The Boston Pride of the National Women's Hockey League has been purchased by a team of investors, led by Cannon Capital managing partner Miles Arnone.
It's a significant step for the NWHL, which is aiming for sustainability as many of the sport's top stars have opted to sit out this season.
The NWHL owns and operates the four other franchises. Pegula Sports & Entertainment -- which also owns the Buffalo Bills and Sabres -- relinquished control of the Buffalo Beauts back to the NWHL after severing its ties with the league in May.
Arnone, who lives in Boston, said he has been interested in women's hockey "for a long time." He said he intends to hire a full-time team president, as well as "improve sponsorships, run more substantial ticket sale drives and focus on merchandise sales and outreach to the community."
"When you have localized ownership like we do, it's a lot easier to connect the team to the community," Arnone said.
The 2019-20 NWHL season begins on Oct. 5 with the Metropolitan Riveters visiting the Pride.
The NWHL still sets the league salary cap, but Arnone said if the team can "grow commercially" it will "advance the state of economics as it pertains to the players; then we can afford to pay the players better." Arnone said he has been in touch with the Pride's coach, former NHL player Paul Mara, and met with the players Monday night. Arnone said he will focus on other ways he can improve conditions for players, including how they travel to games, what type of facilities are available for practices and what resources, such as equipment, are made available.
Entering its fifth season, the NWHL has expanded its schedule to 24 regular-season games for each team. The league also increased its salary cap to $150,000 per team -- up 50 percent from $100,000 last season. Additionally, for the first time, players are receiving a 50% split of revenue from all league-level sponsorship and media deals. That includes the league's three-year streaming partnership with Twitch, which was announced this month,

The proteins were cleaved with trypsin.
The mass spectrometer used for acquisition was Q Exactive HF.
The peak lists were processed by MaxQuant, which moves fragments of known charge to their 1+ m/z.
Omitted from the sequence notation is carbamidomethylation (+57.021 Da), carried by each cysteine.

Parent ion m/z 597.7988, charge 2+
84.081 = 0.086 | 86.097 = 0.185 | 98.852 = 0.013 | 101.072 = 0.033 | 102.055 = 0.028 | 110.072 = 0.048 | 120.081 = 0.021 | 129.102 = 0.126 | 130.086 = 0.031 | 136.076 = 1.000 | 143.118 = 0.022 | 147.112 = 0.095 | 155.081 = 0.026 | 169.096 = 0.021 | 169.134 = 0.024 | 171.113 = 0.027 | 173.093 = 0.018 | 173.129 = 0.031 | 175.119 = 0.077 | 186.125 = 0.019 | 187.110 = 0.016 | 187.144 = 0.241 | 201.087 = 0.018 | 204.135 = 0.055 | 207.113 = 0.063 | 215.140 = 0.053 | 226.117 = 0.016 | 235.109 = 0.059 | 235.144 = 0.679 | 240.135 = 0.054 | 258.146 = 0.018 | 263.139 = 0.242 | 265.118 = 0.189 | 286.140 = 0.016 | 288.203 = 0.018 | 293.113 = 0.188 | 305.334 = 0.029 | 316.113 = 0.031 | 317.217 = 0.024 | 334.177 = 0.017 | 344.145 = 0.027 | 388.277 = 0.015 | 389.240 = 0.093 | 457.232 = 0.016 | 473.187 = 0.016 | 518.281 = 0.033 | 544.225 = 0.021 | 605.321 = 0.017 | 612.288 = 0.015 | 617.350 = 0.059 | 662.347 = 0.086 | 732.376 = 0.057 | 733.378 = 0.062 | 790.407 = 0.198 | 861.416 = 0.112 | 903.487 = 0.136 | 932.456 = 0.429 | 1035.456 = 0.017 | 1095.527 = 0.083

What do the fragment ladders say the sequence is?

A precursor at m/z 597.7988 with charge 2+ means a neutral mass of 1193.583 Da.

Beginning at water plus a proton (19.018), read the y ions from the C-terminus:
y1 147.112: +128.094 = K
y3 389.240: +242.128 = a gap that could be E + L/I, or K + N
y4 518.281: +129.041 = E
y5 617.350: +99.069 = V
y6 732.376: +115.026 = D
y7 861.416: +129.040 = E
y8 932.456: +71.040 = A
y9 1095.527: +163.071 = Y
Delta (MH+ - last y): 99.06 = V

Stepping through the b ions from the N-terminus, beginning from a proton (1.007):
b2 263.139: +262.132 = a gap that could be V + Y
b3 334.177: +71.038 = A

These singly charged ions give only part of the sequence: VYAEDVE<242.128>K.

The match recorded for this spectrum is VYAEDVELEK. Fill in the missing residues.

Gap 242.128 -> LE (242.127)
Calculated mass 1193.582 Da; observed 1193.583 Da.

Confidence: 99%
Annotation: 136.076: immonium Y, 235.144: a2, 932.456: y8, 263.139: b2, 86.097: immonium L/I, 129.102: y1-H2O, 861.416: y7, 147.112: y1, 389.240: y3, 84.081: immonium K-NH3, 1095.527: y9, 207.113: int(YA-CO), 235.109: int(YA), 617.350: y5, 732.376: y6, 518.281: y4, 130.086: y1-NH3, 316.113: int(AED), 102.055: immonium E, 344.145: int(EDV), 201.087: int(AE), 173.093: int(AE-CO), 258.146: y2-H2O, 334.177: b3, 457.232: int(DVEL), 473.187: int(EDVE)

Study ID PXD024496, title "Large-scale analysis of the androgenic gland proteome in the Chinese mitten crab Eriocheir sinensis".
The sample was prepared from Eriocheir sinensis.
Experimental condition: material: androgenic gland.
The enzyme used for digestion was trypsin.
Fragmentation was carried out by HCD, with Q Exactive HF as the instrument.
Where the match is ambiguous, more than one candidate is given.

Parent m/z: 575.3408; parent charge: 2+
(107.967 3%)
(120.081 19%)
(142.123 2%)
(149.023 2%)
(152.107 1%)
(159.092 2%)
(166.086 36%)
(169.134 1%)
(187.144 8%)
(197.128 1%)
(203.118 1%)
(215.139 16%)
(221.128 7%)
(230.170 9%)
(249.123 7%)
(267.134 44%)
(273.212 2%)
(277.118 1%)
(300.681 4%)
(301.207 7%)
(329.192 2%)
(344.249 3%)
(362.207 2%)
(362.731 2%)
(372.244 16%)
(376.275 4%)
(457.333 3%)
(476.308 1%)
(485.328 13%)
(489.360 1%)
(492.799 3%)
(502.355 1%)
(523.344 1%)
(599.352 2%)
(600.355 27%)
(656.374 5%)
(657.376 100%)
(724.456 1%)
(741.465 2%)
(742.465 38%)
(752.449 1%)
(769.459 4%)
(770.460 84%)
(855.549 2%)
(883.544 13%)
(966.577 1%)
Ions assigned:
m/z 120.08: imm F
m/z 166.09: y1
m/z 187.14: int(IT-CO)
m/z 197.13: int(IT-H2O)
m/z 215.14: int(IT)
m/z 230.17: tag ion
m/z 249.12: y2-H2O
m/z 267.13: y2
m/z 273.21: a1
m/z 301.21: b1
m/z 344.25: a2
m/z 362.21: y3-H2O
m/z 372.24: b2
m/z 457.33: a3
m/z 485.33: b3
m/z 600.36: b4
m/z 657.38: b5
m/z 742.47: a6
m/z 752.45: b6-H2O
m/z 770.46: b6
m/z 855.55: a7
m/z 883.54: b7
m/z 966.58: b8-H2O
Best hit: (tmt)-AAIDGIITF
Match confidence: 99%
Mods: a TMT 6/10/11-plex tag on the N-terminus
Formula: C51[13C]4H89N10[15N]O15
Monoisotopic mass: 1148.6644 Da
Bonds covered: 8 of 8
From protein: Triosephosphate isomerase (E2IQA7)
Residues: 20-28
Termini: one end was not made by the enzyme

The improvements come at a time of upheaval in professional women's hockey. Following last season, the NWHL's rival league, the Canadian Women's Hockey League, made the surprise decision to fold. Shortly after, nearly 200 players -- including top stars such as Team USA's Kendall Coyne Schofield and Hilary Knight, plus Canada's Marie Philip-Poulin and Shannon Szabados -- announced they would not be playing in any professional league next season as they await the formation of a "more sustainable league." According to a statement released to the players: "We cannot make a sustainable living playing in the current state of the professional game."
Arnone said the boycotting players did not deter him from getting involved.
"There's a lot of ways to think about the state of women's professional sports and people are entitled to their own perspective of best way to go about it," Arnone said. "Hopefully down the road there will be a way to get everyone back together."
In a statement, NWHL commissioner Dani Rylan thanked Arnone and his investors "for their belief in our league and players."
"Miles has a love for the game and deep connections in the New England community," Rylan said. "The Pride's new ownership is passionately committed to the team for the long haul, and we are confident they will set a new standard for how professional women's hockey teams are run in North America. Their dedication to investing in the Pride's infrastructure, player development, and every aspect of the sport and business is a game-changer."